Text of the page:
Just about any search marketer can attest to the challenges of running a non-branded search campaign. While providing much greater reach, non-branded keywords tend to be much more competitive, more expensive and, unless you’re Amazon, much more challenging to convert from.
In this article, we’ll highlight some of the strategies ZOG Digital (my employer) has put in place to improve the performance of non-branded search campaigns for our clients.
Okay, so technically you could argue that Remarketing Lists for Search Ads (RLSA) aren’t “non-branded,” as the ads are targeting previous site visitors. RLSA is, however, a very strategic way to segment and test non-branded keywords in a manner that won’t drastically diminish your budget.
We’ve found a few successful methods to influence non-branded performance with RLSA:
There are many tools available to search marketers that can provide insights into competitors’ keyword targets, ad copy and landing pages. We’ve found that one of the most valuable outputs of these tools is the ad history reports. These reports will tell you the ads associated with the keywords your competitors have been bidding on and, most importantly, for how long.
Given that search marketing is performance-driven, it’s fairly safe to say that keywords that have been bid on for a long time are driving a cost-effective cost per action (CPA) for your competitors and are worth testing for yourself.
Ad history reports can be found using the following tools:
One of the main differences between non-branded and branded campaigns frequently lies in bidding strategies. Based on your target CPA goals, you will know how much you can bid per keyword and determine the best use of budgets.
If your campaigns convert consistently across the day, a standard ad spend is ideal for stretching budgets and keeping campaigns active at all times.
The risk is that budgets may not be spent efficiently, as bid limitations negatively impact CTR at certain points throughout the day — often also the best converting hours of the day. Depending on your brand’s purchase trends, this could mean big missed opportunities for driving conversions from paid search ads.
In addition, by setting a high position bid (e.g., avg. Pos 2.0), and setting campaigns to “Standard” delivery, you are essentially allowing Google to select the most expensive auctions to participate in throughout the day. With this strategy, you will most likely see higher ad position and a good CTR but lower overall click volume, due to higher Avg. CPC, and little increase in Conversion %.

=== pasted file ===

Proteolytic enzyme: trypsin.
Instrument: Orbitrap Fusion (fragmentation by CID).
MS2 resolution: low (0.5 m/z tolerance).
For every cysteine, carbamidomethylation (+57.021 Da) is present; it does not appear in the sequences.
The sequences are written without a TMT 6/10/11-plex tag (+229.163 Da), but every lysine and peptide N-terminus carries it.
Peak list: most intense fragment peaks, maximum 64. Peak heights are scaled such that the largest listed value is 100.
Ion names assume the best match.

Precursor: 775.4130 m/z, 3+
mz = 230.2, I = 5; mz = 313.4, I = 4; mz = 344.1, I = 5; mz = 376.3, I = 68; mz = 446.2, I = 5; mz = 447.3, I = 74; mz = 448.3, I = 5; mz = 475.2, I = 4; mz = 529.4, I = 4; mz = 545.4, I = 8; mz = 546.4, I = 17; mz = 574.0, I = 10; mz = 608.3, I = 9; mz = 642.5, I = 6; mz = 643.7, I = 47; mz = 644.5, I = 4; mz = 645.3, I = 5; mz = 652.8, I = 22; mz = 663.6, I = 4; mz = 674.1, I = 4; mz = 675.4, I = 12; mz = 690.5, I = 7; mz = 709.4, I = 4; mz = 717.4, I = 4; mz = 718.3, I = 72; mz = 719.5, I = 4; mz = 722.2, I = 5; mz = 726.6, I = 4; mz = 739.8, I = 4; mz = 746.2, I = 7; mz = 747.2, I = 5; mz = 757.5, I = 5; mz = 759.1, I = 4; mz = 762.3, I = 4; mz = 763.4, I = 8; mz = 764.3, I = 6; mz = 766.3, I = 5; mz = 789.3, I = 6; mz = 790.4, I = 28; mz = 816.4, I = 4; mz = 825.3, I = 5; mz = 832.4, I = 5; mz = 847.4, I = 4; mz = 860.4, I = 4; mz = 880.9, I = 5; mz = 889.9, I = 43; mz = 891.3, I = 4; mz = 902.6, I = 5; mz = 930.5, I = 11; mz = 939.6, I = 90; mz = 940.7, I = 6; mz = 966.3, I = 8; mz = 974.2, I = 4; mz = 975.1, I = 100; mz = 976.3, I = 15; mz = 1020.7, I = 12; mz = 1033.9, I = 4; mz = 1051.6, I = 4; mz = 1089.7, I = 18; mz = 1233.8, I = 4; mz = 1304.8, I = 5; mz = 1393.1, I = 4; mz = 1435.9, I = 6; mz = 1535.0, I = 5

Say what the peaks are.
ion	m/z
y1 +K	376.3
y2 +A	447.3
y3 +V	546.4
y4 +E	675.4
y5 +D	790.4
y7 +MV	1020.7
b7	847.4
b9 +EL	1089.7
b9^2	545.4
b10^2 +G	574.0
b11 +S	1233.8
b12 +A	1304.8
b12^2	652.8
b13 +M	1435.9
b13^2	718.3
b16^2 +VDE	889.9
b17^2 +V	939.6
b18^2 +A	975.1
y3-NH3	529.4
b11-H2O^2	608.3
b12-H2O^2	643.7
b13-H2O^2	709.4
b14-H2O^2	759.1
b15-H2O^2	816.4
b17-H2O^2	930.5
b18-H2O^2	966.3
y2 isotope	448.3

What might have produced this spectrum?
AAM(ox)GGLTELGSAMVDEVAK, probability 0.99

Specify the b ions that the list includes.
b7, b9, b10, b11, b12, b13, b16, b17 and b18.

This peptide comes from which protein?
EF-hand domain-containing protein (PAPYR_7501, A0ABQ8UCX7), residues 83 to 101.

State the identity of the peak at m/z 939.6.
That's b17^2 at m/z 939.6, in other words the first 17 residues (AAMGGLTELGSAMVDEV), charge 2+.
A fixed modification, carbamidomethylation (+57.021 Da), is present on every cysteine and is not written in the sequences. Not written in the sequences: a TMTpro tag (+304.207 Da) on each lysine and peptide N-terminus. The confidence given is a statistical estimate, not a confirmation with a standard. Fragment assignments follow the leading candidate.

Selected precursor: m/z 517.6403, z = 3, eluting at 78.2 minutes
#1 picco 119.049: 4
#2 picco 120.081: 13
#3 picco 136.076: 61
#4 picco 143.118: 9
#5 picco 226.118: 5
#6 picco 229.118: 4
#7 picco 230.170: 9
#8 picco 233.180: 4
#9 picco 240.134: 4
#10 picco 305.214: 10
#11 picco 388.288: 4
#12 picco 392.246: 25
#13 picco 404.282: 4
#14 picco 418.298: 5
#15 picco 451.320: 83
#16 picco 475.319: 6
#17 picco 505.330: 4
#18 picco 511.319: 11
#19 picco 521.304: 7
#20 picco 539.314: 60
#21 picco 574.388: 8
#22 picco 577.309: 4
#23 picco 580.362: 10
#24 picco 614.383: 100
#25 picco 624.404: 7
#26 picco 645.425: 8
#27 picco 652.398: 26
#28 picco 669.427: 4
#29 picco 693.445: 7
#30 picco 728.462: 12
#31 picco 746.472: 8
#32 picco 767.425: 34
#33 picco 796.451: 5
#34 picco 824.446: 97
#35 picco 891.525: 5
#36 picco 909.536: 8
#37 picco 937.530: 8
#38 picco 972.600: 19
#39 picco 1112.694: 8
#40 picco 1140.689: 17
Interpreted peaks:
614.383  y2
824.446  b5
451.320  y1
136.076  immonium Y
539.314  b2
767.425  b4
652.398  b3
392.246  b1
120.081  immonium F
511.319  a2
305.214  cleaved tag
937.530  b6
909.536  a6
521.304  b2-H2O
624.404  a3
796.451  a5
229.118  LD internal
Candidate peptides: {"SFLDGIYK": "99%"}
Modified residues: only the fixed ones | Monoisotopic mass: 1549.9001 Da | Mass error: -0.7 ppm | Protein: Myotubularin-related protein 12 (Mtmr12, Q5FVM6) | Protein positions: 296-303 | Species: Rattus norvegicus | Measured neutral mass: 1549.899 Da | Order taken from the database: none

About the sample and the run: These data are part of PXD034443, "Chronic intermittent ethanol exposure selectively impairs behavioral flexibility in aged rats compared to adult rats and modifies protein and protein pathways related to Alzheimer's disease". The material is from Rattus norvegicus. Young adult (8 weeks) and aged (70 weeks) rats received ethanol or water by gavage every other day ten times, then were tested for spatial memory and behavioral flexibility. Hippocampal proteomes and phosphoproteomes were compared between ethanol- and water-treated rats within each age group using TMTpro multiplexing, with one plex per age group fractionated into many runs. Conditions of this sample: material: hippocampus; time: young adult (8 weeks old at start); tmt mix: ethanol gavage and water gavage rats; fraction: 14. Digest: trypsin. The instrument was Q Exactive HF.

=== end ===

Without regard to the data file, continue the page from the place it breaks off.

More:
In a scenario like this, lowering bids to hit a lower average position (e.g., avg. pos 2.8) and changing your delivery to “Accelerated” can show you a clearer picture of what click and conversion volume you can afford on the same daily budget.
Unless your industry sees consistent structure around purchase patterns, we’d recommend testing non-branded campaigns at an accelerated spend to determine if more exposure yields greater conversions.
With accelerated ad delivery, you are instructing Google to show your ad every time an eligible keyword has been searched for. For non-branded campaigns, this creates opportunities to be seen throughout the day when your competitors have exhausted their budgets.
Note: This technique can go through your budget rapidly, so be sure to monitor your data and adjust accordingly.
If you’re a brick-and-mortar business, applying geographic parameters to paid search is certainly an obvious tactic. However, we’ve found that this targeting method is often lacking with “brick-and-mortar + e-commerce” or “e-commerce only” businesses.
We tested geographic fencing when a brick-and-mortar-only client recently launched e-commerce. A portion of our non-branded campaigns was A/B tested. A subset of products was targeted nationally, and the same subset was targeted within a radius of our client’s store locations. Our test was to determine if an assumed brand awareness in specific markets could boost the performance of non-branded e-commerce-only focused campaigns.
The outcome of this test went exactly as expected. The non-branded test that was geographically targeted yielded a higher volume of conversions at a lower cost. The takeaways from this aren’t limited to e-commerce + brick-and-mortar, however. We’ve tested similar strategies for e-commerce-only clients after researching geographic areas that have a higher concentration of customers and higher brand awareness.
These are just a few of the methods we’ve explored to boost non-branded results for our paid search clients. We’d love to get your thoughts. What have you tried and tested successfully with non-branded search?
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